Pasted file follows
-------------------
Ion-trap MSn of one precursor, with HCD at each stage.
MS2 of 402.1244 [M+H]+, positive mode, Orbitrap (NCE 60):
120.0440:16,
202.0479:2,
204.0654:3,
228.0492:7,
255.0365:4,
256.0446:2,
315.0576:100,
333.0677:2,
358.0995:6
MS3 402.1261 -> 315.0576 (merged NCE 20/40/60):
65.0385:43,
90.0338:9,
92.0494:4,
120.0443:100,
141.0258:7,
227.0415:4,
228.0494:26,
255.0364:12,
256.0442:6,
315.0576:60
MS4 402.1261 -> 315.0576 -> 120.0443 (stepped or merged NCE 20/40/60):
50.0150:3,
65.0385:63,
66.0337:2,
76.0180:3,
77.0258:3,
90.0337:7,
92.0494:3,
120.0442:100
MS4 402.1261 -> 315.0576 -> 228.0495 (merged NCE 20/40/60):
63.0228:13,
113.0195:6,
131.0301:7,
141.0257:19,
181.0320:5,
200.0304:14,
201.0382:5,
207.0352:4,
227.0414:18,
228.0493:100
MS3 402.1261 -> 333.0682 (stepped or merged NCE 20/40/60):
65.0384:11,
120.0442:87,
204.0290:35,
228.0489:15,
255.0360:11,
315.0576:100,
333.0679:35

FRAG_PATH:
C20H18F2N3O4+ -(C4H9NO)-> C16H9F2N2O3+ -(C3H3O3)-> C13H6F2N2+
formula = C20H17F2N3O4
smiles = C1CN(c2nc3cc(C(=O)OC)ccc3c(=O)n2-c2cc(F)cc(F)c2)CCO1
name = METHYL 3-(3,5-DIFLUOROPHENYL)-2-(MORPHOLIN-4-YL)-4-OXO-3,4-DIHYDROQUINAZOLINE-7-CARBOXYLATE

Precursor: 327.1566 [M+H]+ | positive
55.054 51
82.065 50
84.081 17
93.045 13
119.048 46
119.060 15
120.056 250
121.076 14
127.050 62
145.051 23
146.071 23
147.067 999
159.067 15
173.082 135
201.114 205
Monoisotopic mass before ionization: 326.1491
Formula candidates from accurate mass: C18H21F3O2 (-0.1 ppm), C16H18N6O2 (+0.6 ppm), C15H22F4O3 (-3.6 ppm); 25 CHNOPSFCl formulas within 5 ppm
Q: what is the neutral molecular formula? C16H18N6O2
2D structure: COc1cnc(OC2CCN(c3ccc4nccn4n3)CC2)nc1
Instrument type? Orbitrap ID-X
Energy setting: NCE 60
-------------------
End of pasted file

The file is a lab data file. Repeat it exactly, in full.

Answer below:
Ion-trap MSn of one precursor, with HCD at each stage.
MS2 of 402.1244 [M+H]+, positive mode, Orbitrap (NCE 60):
120.0440:16,
202.0479:2,
204.0654:3,
228.0492:7,
255.0365:4,
256.0446:2,
315.0576:100,
333.0677:2,
358.0995:6
MS3 402.1261 -> 315.0576 (merged NCE 20/40/60):
65.0385:43,
90.0338:9,
92.0494:4,
120.0443:100,
141.0258:7,
227.0415:4,
228.0494:26,
255.0364:12,
256.0442:6,
315.0576:60
MS4 402.1261 -> 315.0576 -> 120.0443 (stepped or merged NCE 20/40/60):
50.0150:3,
65.0385:63,
66.0337:2,
76.0180:3,
77.0258:3,
90.0337:7,
92.0494:3,
120.0442:100
MS4 402.1261 -> 315.0576 -> 228.0495 (merged NCE 20/40/60):
63.0228:13,
113.0195:6,
131.0301:7,
141.0257:19,
181.0320:5,
200.0304:14,
201.0382:5,
207.0352:4,
227.0414:18,
228.0493:100
MS3 402.1261 -> 333.0682 (stepped or merged NCE 20/40/60):
65.0384:11,
120.0442:87,
204.0290:35,
228.0489:15,
255.0360:11,
315.0576:100,
333.0679:35

FRAG_PATH:
C20H18F2N3O4+ -(C4H9NO)-> C16H9F2N2O3+ -(C3H3O3)-> C13H6F2N2+
formula = C20H17F2N3O4
smiles = C1CN(c2nc3cc(C(=O)OC)ccc3c(=O)n2-c2cc(F)cc(F)c2)CCO1
name = METHYL 3-(3,5-DIFLUOROPHENYL)-2-(MORPHOLIN-4-YL)-4-OXO-3,4-DIHYDROQUINAZOLINE-7-CARBOXYLATE

Precursor: 327.1566 [M+H]+ | positive
55.054 51
82.065 50
84.081 17
93.045 13
119.048 46
119.060 15
120.056 250
121.076 14
127.050 62
145.051 23
146.071 23
147.067 999
159.067 15
173.082 135
201.114 205
Monoisotopic mass before ionization: 326.1491
Formula candidates from accurate mass: C18H21F3O2 (-0.1 ppm), C16H18N6O2 (+0.6 ppm), C15H22F4O3 (-3.6 ppm); 25 CHNOPSFCl formulas within 5 ppm
Q: what is the neutral molecular formula? C16H18N6O2
2D structure: COc1cnc(OC2CCN(c3ccc4nccn4n3)CC2)nc1
Instrument type? Orbitrap ID-X
Energy setting: NCE 60